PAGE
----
Walter "Buddy" Hungerford is a "classically" trained chef who graduated from the Culinary Institute of America in Hyde Park, N. Y., in the early 1980s. Patricia Davis, his wife, got her bachelor's degree in nutrition from Immaculata College in Pennsylvania, but it wasn't until she attended Bastyr University in Kenmore, Wash., that she learned about natural medicine, holistic nutrition and whole foods cooking.
A stint in the school cafeteria, which was completely vegetarian at the time, is where she learned a lot about vegan and vegetarian cooking, too.
"When we decided to do this restaurant together, we thought that it was important to offer choices on our menu to please everyone vacationing at the shore and - of course - our locals as well," says Davis.
The Bongo Cafe in Ocean City has become a place where carnivores and vegans can coexist at the same table, with options for the meat eater, vegans, vegetarians, lactose-intolerant and gluten free, making the dining experience an enjoyable one for all.
The operators of Bongo Cafe are serious about their menu, but the atmosphere is all about fun.
"We wanted to do a beach-themed restaurant that makes you definitely feel as though you are at the shore," says Davis.
"Our best memories of being here are from childhood, so a lot of our decor is very retro, '50s and '60s," says Davis. Frankie Avalon and Annette Funicello beach movies run on their flat-screen TV and movie posters cover the walls along with seashore memorabilia from summers past.
The Bongo Cafe is a blast from the past with a social conscience that doesn't feel forced or phony.
"It's good all the way around to really think about where your food comes from and what you are putting in your mouth," says Davis. Wishing everyone could source all of our animal products from good, humane sources, Davis knows we are not quite there, yet.
Even in the Garden State of New Jersey it can be difficult at times to provide a restaurant with all of the local produce it requires at a reasonable price.
Davis understands many serious vegans don't always want to eat in a place that also offers meat. The philosophy at the Bongo Cafe is a simple one.
"Because we are at the seashore and because people are vacationing, we offer food that everyone in the family can eat," says Davis. A concept pretty much unheard of over the years.
One of the more popular vegan entrees is the grilled tempeh skewers with cashew satay sauce. Made with cooked and fermented soy, tempeh is one of the few things the kitchen doesn't make because it would take forever to ferment the soy.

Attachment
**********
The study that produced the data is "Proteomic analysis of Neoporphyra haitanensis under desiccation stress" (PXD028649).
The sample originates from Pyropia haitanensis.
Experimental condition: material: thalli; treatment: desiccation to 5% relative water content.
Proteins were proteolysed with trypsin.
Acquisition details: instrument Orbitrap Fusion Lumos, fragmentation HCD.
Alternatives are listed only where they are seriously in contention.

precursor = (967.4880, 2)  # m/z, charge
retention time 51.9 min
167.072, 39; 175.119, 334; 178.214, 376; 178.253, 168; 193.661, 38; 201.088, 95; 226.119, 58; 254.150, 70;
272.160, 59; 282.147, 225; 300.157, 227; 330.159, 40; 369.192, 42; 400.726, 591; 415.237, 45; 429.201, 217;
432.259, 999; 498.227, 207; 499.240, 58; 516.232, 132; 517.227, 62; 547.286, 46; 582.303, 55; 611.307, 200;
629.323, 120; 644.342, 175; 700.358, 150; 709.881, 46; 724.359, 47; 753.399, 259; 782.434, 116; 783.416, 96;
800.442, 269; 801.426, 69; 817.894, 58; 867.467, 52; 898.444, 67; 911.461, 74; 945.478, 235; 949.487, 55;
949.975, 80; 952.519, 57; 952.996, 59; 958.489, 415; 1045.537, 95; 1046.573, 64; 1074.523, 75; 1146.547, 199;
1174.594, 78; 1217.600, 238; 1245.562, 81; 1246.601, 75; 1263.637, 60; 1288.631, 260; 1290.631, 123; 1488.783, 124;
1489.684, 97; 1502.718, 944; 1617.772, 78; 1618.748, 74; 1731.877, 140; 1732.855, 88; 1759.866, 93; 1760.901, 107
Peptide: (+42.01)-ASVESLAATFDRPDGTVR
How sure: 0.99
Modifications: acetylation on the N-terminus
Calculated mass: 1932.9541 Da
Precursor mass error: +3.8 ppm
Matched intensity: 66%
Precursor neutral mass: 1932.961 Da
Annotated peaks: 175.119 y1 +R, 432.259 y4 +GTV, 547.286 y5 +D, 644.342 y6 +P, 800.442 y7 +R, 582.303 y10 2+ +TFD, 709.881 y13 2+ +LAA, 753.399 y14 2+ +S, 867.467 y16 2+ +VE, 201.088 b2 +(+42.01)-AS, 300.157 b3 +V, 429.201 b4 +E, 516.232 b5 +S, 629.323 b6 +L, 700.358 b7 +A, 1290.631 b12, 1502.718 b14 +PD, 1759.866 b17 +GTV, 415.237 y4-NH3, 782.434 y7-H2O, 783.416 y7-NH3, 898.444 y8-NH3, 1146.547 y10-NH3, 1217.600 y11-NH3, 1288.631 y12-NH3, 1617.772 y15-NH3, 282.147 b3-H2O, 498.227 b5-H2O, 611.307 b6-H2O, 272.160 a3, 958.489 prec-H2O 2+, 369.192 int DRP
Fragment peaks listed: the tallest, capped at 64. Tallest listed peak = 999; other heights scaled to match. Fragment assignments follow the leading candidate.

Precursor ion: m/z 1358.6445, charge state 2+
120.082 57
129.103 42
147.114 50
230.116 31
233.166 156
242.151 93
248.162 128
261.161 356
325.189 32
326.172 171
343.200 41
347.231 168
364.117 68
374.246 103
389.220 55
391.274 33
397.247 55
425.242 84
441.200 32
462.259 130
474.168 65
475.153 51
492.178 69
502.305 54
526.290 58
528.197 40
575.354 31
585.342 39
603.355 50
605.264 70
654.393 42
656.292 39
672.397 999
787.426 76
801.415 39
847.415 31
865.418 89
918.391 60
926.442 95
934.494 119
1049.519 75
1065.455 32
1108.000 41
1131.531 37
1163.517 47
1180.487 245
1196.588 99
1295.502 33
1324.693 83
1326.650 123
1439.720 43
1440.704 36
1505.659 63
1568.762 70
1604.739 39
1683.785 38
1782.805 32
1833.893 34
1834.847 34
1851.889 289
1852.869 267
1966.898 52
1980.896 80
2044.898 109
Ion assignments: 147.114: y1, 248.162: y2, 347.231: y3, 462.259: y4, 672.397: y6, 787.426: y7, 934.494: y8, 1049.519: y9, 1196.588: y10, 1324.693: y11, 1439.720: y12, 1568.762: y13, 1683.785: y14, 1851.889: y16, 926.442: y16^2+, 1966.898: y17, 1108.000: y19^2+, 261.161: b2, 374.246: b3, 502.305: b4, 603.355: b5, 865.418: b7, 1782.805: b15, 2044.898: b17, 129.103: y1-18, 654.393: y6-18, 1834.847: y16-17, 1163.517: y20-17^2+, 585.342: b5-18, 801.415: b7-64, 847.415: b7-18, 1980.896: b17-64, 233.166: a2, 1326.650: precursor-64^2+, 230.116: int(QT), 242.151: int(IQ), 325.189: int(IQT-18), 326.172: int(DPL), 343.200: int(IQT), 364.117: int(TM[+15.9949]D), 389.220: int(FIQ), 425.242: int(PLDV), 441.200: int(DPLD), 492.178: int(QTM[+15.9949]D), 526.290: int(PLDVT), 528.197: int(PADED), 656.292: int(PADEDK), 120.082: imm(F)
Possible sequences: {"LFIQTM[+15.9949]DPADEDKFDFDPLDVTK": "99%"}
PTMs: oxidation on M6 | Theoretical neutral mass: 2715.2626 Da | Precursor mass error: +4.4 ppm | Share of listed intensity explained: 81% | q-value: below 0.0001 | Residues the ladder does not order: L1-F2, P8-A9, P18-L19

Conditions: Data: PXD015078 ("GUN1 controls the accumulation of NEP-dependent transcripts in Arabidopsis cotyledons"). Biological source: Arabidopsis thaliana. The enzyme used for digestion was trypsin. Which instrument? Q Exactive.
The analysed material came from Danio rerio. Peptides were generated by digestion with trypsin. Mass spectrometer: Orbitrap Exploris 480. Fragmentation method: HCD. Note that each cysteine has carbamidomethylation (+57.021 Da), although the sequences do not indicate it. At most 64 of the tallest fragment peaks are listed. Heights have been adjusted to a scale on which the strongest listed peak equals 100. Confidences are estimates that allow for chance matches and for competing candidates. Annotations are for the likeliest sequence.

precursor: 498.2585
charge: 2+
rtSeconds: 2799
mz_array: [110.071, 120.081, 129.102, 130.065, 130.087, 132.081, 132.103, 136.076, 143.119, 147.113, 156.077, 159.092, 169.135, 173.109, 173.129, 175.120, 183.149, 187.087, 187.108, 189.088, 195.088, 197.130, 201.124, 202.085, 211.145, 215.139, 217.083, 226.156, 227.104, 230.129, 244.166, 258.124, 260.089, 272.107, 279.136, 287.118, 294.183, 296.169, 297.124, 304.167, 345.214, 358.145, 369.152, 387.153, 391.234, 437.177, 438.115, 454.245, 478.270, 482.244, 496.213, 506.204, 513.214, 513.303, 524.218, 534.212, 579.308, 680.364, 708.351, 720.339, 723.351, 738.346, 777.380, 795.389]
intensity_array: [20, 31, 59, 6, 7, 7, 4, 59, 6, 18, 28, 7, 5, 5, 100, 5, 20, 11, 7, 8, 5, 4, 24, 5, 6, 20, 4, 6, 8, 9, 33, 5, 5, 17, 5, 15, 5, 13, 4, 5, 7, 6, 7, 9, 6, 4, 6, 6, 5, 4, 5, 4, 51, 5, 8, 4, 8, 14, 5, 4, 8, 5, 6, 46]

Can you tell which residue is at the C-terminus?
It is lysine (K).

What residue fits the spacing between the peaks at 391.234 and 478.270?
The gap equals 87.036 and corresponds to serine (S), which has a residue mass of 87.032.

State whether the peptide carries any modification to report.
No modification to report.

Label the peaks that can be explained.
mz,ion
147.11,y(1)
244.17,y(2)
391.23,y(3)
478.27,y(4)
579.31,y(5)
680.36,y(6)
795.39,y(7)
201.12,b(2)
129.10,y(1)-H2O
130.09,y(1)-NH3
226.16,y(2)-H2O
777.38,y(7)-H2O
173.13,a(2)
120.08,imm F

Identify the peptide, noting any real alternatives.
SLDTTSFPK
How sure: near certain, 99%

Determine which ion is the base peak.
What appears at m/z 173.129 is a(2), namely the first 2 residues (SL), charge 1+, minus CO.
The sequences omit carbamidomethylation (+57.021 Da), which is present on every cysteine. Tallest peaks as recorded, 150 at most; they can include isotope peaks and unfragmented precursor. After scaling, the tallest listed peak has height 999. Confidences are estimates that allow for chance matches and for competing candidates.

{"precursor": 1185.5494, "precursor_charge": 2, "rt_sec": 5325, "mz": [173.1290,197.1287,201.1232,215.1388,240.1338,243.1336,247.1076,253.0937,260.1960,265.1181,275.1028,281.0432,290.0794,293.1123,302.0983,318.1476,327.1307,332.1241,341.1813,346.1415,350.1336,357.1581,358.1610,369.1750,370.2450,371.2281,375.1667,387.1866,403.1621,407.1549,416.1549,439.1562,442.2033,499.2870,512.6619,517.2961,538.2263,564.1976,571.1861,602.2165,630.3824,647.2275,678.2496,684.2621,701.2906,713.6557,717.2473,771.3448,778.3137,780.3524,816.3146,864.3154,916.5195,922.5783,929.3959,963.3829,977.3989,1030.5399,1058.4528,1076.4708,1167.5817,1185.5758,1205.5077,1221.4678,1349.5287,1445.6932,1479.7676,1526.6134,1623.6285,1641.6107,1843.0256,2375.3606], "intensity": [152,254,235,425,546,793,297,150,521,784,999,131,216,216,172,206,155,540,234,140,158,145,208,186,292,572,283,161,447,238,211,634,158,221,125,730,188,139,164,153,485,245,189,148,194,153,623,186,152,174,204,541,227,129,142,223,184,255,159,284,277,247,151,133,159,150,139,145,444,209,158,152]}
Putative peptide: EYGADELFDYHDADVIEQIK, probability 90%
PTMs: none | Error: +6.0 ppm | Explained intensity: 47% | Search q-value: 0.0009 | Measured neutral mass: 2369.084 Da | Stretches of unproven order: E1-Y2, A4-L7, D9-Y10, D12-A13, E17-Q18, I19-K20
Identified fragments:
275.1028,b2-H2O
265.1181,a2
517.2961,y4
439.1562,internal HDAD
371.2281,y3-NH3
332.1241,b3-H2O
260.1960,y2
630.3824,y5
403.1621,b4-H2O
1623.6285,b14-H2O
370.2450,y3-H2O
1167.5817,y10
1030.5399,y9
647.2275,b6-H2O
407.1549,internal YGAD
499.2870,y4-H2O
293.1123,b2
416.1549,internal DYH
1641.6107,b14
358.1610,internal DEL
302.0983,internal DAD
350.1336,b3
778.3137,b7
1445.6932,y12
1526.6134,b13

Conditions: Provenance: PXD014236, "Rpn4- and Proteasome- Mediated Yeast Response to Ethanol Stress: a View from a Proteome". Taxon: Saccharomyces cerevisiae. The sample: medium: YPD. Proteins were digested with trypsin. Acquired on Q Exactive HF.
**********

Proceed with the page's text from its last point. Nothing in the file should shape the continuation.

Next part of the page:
Sliced from a flat loaf, the tempeh is marinated in their toasted sesame-ginger dressing and served with the cashew satay sauce that combines coconut milk, tamari and sweet chili sauce with seasonings such as cilantro, garlic, ginger, curry powder and cumin.
"I don't want to have peanuts in the restaurant because there are so many peanut allergies," says Davis who does use other nuts, such as the cashews in the satay sauce. "It's a very interesting mix of flavors and it's really good."
"The cashew sate sauce is kind of the star of the show," says Davis.
Over time, Davis has managed to sneak a few more things onto the vegan menu, believing that with alternative protein products you need to be more creative. When she added seitan to the already extensive menu that Hungerford somehow manages to turn out from his small but efficient kitchen, he had to ask what she was trying to do to him.
"I will probably add some more specials next summer, like a lentil loaf with a cashew gravy, one of my favorite vegan dishes, a vegan lasagna, and some things that are a little more interesting like vegan enchiladas," says Davis. "He (Hungerford) doesn't know about that yet."
Grilled Tempeh Skewers with Cashew Satay Sauce
•1 package tempeh
•1 cup toasted sesame-ginger dressing (see recipe)
•8 bamboo skewers (soaked in water)
•1/2 cup cashew satay sauce (see recipe)
•Organic field greens
Cut tempeh "loaf" into 8 slices. Marinate tempeh in toasted sesame dressing for 10 minutes, reserving some for dressing. Skewer tempeh lengthwise onto bamboo. Grill or pan saute tempeh about 3 minutes on each side until golden brown. Split cashew satay sauce between two plates. Lay hot skewers on sauce, and finish with tossed field greens and sesame-ginger dressing.
Makes: 2 servings, 4 skewers per person